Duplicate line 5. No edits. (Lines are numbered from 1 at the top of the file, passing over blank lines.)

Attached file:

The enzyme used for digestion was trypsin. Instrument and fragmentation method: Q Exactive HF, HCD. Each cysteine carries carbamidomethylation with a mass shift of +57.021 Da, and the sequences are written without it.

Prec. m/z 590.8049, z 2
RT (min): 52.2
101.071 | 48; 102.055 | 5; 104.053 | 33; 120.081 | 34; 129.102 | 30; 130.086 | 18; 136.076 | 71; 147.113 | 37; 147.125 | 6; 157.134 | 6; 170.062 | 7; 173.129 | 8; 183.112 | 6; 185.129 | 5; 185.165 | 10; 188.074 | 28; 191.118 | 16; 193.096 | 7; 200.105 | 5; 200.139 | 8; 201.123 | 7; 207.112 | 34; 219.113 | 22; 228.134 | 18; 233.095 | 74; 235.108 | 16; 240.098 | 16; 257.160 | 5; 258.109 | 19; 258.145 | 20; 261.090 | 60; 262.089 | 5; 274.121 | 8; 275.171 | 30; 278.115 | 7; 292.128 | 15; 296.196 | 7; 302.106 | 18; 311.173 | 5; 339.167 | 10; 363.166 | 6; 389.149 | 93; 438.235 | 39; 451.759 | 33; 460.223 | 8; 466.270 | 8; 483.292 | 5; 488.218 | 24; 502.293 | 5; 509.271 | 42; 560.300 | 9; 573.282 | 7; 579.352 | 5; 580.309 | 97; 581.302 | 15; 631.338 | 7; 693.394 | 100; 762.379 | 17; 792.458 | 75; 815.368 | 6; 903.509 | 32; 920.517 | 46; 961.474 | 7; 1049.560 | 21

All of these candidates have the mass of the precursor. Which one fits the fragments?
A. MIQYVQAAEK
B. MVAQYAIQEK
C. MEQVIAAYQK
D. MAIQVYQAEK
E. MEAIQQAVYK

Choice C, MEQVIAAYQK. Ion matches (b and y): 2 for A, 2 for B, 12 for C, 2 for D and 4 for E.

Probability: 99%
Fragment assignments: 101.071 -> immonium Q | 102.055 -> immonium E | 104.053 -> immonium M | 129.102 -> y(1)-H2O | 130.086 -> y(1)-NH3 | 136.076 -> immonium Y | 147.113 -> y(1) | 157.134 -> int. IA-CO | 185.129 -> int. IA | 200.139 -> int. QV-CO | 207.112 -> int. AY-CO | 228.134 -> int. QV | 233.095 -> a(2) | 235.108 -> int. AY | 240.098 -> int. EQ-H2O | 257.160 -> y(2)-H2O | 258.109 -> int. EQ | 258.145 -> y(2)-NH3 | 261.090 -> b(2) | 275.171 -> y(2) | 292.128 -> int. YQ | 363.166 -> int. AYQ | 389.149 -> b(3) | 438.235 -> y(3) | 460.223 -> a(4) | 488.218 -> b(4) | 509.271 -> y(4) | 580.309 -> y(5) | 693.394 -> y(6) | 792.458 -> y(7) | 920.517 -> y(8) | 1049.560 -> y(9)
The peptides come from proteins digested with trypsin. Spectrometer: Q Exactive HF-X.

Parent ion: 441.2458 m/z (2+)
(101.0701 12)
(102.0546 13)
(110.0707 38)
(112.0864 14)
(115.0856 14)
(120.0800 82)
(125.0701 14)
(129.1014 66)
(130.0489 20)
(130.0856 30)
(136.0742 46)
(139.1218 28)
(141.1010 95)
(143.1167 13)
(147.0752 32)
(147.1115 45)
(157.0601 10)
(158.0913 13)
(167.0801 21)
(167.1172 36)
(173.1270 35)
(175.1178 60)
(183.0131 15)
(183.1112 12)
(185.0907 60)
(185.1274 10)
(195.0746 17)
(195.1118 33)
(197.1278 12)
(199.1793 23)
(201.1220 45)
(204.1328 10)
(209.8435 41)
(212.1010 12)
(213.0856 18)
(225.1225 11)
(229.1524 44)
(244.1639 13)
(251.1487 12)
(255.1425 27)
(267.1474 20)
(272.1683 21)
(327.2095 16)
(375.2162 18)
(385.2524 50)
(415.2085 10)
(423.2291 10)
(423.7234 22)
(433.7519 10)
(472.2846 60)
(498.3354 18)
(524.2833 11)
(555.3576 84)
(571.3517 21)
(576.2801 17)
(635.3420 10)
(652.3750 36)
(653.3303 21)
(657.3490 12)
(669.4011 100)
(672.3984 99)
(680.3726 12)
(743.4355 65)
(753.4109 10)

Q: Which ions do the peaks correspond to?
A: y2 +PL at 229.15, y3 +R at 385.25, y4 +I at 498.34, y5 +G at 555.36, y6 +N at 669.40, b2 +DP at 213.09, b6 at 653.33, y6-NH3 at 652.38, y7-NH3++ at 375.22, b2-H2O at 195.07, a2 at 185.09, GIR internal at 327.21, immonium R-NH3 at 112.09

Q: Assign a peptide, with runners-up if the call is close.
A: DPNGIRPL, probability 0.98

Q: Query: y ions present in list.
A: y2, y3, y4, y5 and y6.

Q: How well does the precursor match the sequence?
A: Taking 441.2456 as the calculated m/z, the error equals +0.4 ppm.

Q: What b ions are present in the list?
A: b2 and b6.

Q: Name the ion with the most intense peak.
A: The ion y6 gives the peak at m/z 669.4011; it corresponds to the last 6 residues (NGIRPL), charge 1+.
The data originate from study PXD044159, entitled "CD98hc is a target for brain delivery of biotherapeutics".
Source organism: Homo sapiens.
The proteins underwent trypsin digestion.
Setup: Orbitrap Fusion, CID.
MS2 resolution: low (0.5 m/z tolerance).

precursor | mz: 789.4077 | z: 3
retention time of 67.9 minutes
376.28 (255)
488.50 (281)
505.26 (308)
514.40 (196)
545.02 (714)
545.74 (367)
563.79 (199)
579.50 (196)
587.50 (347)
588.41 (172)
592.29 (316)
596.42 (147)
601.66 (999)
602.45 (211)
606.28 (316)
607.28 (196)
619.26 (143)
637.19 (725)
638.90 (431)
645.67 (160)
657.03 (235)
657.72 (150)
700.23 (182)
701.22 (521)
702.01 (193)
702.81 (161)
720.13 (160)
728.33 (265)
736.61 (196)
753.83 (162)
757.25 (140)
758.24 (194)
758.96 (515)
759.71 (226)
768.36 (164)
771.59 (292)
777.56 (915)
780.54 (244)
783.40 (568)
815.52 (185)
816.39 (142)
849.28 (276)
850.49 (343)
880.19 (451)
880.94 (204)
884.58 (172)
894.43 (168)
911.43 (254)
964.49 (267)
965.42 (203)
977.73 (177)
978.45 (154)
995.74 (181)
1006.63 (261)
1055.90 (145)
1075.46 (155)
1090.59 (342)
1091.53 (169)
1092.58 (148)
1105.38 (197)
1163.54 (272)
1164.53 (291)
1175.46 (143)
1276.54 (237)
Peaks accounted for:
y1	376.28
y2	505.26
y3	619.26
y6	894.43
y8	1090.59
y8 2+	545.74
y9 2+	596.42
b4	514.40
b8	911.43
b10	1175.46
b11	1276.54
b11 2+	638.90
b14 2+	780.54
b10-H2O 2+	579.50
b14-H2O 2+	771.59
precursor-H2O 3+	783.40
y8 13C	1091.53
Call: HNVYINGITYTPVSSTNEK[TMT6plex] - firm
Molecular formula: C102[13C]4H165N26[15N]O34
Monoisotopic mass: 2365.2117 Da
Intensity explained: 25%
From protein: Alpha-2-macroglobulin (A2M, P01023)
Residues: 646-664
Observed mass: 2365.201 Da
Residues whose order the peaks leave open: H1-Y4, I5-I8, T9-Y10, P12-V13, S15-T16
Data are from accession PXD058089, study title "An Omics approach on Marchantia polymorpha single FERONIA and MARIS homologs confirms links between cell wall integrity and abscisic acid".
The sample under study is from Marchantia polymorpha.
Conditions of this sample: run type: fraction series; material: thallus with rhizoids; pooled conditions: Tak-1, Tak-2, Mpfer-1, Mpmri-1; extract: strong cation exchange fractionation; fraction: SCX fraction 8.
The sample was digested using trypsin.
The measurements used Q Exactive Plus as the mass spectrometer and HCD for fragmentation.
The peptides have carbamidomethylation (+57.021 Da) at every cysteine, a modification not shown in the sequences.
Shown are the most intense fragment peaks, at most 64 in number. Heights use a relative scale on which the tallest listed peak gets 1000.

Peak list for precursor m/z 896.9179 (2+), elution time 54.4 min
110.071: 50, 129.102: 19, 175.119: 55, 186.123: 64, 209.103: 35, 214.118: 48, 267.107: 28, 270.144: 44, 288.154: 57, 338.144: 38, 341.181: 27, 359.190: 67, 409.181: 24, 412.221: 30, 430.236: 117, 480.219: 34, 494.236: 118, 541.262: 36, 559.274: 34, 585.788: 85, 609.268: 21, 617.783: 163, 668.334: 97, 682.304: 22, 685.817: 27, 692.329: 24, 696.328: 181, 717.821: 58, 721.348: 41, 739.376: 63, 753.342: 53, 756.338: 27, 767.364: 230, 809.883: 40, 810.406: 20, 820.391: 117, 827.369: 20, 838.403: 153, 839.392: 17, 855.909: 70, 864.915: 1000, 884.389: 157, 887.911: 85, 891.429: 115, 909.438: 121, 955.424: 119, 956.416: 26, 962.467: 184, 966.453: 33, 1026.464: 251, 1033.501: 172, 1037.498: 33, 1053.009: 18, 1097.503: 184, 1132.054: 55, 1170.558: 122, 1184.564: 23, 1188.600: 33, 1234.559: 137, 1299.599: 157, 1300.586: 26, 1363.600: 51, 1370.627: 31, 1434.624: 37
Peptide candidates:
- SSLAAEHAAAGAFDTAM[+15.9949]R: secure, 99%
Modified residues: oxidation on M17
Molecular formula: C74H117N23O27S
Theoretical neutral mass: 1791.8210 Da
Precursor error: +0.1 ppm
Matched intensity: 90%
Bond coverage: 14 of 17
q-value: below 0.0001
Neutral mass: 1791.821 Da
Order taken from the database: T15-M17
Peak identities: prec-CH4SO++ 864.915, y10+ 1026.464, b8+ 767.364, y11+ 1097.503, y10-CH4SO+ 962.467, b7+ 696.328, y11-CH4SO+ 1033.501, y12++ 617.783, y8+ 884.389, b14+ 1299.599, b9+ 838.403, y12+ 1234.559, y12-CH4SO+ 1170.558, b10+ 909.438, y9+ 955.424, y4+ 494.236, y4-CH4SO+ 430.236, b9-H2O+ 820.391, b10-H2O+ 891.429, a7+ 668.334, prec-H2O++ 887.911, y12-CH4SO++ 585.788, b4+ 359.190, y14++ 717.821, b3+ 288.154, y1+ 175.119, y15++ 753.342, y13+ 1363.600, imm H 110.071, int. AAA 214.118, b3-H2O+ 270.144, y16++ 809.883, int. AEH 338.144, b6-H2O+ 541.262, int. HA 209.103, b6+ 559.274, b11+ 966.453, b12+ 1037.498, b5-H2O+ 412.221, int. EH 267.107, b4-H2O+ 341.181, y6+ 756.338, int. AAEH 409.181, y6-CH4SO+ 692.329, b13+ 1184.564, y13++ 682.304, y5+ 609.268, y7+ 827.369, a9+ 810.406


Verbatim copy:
All of these candidates have the mass of the precursor. Which one fits the fragments?